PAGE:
Investing basics: how do you measure investment success?

Investors often review performance against a designated benchmark, but this can result in a biased comparison - so how should you determine investment success?

Dan Kemp 20 September, 2019 | 1:12AM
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When you invest, it is important to remember that you are making a short-term sacrifice for longer-term gain. In most instances, the objective is financial prosperity, security, or the attainment of a goal, which are all typically longer-term in nature.

Primarily, investors often spend their time reviewing performance against a designated benchmark, but this can result in a biased comparison, where the wrong things are compared to each other over the wrong timeframe.

Measuring success

Imagine a scenario in which you achieved 5 per cent over 2018. Was this a success? Perhaps. How about if we added that the return was 4 per cent less than the previous year, 3 per cent above the peer-average, 2 per cent above inflation and 1 per cent lower than your desired level of return. Was this now a success? Maybe…

How about now adding the knowledge that one asset was attributable for your total return. You held other assets, but these netted off and went sideways in aggregate. You also took more risk than you would like, making you anxious at certain periods of the year. What about now? Hmm…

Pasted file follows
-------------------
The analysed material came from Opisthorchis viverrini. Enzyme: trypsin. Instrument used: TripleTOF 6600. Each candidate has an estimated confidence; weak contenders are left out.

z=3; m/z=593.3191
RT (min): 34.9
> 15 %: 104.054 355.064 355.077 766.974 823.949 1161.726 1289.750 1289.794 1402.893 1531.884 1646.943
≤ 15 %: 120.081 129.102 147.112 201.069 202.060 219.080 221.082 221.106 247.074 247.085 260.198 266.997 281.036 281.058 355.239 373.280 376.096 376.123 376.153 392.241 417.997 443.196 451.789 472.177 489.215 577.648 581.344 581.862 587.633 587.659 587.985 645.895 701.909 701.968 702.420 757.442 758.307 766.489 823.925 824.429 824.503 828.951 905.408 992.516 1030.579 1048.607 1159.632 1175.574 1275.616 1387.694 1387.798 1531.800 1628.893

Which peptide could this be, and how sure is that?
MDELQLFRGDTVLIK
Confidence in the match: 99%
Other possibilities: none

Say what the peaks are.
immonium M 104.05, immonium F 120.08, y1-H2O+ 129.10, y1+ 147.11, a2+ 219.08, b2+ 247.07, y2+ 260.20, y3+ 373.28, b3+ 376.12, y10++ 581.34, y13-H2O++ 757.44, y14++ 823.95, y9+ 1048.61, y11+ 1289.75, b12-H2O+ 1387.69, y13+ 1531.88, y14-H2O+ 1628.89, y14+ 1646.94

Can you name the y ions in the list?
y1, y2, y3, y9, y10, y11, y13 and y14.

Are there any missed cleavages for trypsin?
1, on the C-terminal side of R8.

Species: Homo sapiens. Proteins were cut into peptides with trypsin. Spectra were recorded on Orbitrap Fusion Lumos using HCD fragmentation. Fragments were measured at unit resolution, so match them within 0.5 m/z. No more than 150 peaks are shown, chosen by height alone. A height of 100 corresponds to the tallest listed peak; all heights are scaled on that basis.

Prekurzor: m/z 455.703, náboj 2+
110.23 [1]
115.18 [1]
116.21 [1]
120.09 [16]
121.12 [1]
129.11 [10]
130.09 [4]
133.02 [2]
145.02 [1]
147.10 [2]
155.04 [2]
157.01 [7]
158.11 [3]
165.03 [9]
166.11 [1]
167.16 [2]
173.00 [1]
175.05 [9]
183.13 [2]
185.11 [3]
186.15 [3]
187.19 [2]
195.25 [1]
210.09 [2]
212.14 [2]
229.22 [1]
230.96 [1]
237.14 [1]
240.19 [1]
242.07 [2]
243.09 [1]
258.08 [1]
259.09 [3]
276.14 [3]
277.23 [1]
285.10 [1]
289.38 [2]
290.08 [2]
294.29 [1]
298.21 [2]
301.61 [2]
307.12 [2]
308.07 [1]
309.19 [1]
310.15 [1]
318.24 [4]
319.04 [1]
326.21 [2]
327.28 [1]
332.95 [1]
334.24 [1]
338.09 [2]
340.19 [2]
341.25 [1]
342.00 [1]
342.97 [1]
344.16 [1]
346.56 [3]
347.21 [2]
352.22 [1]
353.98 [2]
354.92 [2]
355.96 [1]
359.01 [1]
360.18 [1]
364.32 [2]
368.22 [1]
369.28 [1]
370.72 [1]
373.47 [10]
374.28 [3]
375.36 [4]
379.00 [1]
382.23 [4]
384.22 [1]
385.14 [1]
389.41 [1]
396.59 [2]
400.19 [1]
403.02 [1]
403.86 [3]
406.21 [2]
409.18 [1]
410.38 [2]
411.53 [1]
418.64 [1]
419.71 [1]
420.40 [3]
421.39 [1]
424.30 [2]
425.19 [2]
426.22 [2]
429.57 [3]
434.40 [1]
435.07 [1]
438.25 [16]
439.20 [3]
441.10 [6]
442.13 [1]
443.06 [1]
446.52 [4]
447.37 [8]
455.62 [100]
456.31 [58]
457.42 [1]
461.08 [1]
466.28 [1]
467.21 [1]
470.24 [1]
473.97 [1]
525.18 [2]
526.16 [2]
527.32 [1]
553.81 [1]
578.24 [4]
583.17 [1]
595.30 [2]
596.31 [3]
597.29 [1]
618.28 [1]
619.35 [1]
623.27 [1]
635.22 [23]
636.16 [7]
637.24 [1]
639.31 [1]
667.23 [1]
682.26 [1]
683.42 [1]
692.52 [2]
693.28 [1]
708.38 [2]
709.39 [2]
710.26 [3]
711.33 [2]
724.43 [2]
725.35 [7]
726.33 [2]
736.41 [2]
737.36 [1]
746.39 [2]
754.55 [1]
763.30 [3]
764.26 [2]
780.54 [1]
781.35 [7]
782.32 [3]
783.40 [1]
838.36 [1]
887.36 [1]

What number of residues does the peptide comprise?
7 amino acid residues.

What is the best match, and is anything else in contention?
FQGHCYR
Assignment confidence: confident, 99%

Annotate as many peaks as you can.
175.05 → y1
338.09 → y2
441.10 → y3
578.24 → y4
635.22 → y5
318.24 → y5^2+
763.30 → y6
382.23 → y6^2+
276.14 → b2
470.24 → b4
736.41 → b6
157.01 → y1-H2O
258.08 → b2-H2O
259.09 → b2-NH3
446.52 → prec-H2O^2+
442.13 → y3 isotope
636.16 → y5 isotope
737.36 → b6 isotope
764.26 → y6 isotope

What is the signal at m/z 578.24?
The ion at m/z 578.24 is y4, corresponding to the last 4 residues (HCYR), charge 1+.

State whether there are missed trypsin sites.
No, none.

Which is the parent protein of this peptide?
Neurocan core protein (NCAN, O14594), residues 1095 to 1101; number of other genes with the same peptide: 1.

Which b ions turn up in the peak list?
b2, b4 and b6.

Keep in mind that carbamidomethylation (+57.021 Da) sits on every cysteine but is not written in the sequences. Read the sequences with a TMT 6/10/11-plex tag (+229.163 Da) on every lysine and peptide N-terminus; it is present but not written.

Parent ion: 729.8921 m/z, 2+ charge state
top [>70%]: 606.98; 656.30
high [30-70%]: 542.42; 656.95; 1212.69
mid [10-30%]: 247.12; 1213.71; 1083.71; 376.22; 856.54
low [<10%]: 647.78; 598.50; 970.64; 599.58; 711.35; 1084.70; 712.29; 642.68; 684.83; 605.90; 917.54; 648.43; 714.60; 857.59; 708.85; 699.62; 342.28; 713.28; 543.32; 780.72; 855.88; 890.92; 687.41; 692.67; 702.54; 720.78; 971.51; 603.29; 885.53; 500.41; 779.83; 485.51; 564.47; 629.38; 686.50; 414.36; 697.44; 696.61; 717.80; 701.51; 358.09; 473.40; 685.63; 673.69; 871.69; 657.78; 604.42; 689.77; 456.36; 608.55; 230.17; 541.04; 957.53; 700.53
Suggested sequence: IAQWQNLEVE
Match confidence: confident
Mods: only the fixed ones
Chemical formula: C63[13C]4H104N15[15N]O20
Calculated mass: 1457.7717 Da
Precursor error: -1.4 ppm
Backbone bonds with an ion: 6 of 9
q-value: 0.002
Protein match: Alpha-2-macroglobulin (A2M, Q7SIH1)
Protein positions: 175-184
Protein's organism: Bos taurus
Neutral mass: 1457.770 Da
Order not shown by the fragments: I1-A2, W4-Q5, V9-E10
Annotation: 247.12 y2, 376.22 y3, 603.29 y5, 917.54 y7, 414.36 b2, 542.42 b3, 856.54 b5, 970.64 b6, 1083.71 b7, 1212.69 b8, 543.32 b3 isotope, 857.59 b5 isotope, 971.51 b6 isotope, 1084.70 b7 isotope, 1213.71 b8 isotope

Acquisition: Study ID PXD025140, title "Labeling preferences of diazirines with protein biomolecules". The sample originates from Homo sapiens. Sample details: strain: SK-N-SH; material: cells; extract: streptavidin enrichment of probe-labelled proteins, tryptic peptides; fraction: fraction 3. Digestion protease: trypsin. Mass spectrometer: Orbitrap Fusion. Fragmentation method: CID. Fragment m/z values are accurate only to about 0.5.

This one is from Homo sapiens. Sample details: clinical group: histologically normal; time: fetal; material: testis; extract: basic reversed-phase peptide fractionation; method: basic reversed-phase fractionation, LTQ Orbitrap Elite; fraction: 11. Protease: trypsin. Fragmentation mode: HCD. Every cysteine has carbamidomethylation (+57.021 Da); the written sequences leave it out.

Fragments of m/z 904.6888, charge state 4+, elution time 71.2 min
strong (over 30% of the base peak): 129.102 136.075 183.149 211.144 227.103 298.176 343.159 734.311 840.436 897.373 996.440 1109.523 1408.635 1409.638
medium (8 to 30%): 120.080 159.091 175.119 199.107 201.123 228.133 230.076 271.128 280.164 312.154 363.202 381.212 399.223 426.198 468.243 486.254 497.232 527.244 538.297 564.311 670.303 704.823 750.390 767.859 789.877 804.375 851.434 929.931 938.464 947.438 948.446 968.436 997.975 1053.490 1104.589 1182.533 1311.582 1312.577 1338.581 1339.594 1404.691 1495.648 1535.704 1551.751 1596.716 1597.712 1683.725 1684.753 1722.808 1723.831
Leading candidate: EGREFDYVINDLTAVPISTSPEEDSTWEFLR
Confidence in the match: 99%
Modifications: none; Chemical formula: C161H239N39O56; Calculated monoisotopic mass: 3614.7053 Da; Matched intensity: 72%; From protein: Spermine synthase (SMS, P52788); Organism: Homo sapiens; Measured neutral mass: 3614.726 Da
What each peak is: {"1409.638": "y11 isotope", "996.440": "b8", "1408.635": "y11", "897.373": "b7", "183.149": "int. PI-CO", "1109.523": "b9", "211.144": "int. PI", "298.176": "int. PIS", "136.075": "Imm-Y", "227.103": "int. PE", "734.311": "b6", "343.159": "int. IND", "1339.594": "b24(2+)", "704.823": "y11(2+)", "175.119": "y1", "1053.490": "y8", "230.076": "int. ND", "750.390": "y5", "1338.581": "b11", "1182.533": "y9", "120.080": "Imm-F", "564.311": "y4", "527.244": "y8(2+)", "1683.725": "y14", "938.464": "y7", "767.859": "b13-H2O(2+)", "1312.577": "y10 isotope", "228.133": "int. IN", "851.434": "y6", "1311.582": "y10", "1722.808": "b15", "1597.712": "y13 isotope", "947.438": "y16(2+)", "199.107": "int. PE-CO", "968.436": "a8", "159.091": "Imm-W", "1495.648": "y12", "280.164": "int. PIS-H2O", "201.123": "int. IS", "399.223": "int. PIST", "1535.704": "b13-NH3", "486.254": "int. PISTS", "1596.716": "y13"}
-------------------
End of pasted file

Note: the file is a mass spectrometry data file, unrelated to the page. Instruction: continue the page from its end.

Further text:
This example hopefully helps illustrate the complexity of appropriate benchmarking. There are many moving parts, some of which you can control – risk taken, assets held, timeframe considered – and many others you can’t.

As individuals, it is important that we can each measure our own success in a way that is appropriate to the circumstance. Ideally, this will include a robust and repeatable framework, which may or may not use benchmarking tools. The list of tools at your disposal is theoretically endless, although must be appropriate.

What tools are available?

As an industry, most investment propositions are benchmarked via one of the following:

  • Peer relative. Often done in quartiles, where portfolios are ranked against comparable alternatives on a scale of 1 to 4.
  • Index relative. Often done by basis points of “alpha”, where a portfolio is measured against a passive benchmark net of fees.
  • Absolute return. Often seeks to return a consistent positive level over time, regardless of inflation, interest rates, and other variables.
  • Real return. Seeks to deliver a level of return over inflation, growing the purchasing power of the portfolio over a defined period.

Each of these methods has advantages and disadvantages, with the most applicable likely to depend on what you are trying to achieve. For example, many asset managers benchmark against relative outcomes – from index-relative, fuelling the active versus passive debate, to peer-group comparisons – all designed to sort the winners from the losers.

This relative benchmarking is well-intentioned and can useful if considered over longer periods. However, it can sometimes misalign to the reason we invest. Perhaps most prominently, it sometimes leaves investors inclined to favour the “best” performers and yearn to be part of this echelon.